Fresh, crazy and colourful. There were lots of different comments about the Hungarian animation short film, Limbo Limbo Travel which is among the 60 animated shorts qualified for the Academy Awards in 2015. Until the 10 films getting closer to the Oscar nomination are announced, we try to go beyond the images and give word to the two young Hungarian talents, Zsuzsanna Kreif and Borbála Zétényi, the directors of the animation film.


Zsuzsanna Kreif and Borbála Zétényi

“In a country where men seem to be more interested in their electronic gadgets than their peers, a group of lonely and disillusioned women take the Limbo Limbo bus. Off to a far exotic country, they hope to find the so expected happiness. They land on an island populated by a tribe of moustache-men. This meeting triggers the primitive instincts of these women who, without caring about the civilized behavior rules, start chasing them and pushed by the competitive spirit, are ready to fight the forces of nature in order to capture their prey: the male” – this is the short description about the Hungarian-French short film Limbo Limbo Travel on IMDb.

How did the idea come to send eight women to the island of moustache-men?

Zsuzsanna Kreif: I have read an advertisement in a Hungarian woman magazine, where they were offering a Cuban trip to single women. I had the absurd idea that big women could fight for little men on an exotic island. Leaving the city life can be well confronted with the natural environment where they arrive during the journey.

Borbála Zétényi: And not so long after the idea was born, I received an email from Zsuzsi if I would like to join. We met, talked about it, laughed a lot already back then, and later on we started developing the film together.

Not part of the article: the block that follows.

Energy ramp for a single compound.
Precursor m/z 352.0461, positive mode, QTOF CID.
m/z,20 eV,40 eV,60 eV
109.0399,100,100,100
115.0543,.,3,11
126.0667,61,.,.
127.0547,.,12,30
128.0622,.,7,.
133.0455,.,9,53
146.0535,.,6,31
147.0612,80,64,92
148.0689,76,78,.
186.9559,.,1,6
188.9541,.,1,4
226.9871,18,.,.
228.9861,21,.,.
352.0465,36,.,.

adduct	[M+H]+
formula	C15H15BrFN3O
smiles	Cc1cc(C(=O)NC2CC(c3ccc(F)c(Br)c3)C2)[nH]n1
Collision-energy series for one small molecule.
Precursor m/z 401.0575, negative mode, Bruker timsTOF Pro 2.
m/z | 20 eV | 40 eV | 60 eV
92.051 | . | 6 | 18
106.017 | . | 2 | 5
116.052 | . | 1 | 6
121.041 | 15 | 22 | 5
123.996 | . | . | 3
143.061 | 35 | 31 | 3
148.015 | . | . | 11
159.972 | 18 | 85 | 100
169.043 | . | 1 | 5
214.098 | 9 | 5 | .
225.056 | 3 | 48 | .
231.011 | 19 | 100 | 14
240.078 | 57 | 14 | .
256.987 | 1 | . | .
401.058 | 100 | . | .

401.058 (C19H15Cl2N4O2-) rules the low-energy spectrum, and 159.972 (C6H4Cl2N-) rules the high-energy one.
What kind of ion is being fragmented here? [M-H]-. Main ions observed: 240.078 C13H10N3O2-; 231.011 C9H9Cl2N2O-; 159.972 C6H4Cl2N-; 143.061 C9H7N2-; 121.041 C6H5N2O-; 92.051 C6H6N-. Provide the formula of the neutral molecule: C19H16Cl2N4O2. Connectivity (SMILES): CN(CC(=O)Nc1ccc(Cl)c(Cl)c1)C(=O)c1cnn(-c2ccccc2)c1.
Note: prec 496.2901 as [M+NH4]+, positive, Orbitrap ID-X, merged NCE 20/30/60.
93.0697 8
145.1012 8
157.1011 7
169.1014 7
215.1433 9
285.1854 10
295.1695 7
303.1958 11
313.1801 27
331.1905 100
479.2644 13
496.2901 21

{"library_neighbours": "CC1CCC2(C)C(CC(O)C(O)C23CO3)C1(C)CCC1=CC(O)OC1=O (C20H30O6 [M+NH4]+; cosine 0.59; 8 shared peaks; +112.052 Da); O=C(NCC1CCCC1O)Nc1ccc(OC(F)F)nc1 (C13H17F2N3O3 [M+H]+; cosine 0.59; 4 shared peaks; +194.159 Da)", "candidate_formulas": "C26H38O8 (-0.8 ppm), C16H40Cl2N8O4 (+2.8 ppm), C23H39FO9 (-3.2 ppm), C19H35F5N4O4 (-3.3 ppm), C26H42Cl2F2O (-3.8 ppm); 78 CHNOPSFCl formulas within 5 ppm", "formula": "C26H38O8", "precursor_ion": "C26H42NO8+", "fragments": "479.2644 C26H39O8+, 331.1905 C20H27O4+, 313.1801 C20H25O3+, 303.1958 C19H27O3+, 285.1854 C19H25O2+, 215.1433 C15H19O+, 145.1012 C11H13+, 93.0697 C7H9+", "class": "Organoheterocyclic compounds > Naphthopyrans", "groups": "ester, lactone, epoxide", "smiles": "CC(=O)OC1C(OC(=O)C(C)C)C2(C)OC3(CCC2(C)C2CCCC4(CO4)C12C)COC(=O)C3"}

Why Limbo-Limbo Travel?

Zs. K.: Firstly we wanted to include the islanders in the title, but in the end we called the travel agency Limbo-Limbo. We were thinking about changing it, but in the end we started to like it a lot. It sounds good even though it doesn’t make a lot of sense.

What kind of topics does the film explore?

Zs. K.: The animation film centres on men-women affairs, but the relations between the eight women forming the group is also important. In the beginning they could cooperate but as soon as they recognise the men, they get crazy and start to compete with each other. On the emergence of the mother nature, the mother-son bond also appears. When the mother of the moustache-men realises that the women can’t behave, the so called “mother-in-law jealousy” releases enormous forces of the nature. We tried to visualize all these topics and relationship with certain symbols. The moustache was proven to be a good tool: besides its first meaning it could also be used for communication and expressing emotions. The symbol of the mother is a cave, where little men could easily enter but the crazy woman has to stay outside.


It is not even necessary to introduce the eight women characters. They don’t have to say a word and still you feel like you know how they are, just by looking at them.

B. Z.: The women characters are meant to be stereotypical, so that they wouldn’t need to talk. We didn’t want them to say sentences like “oh, yes, I’m in love with you, moustache man!” In our film body language plays a more important role and it is also easier for creating funny scenes.

Zs. K.: We wanted to pay more attention on action from the very beginning. The best part of the working process was to create the characters, their clothes and the fighting methods.

“We really didn’t want to recognize ourselves in the characters, but still we have to admit that we certainly did” – this is an extract from one of your previous interviews.

Zs. K.: They often ask what is our problem with the men. It is obvious that sometimes we put our frustrations in the film, it is very useful to draw this out of you sometimes. Still, it was definitely not a way of therapy, we wanted to create something more general and global than that.

What makes Limbo Limbo Travel a girlish film?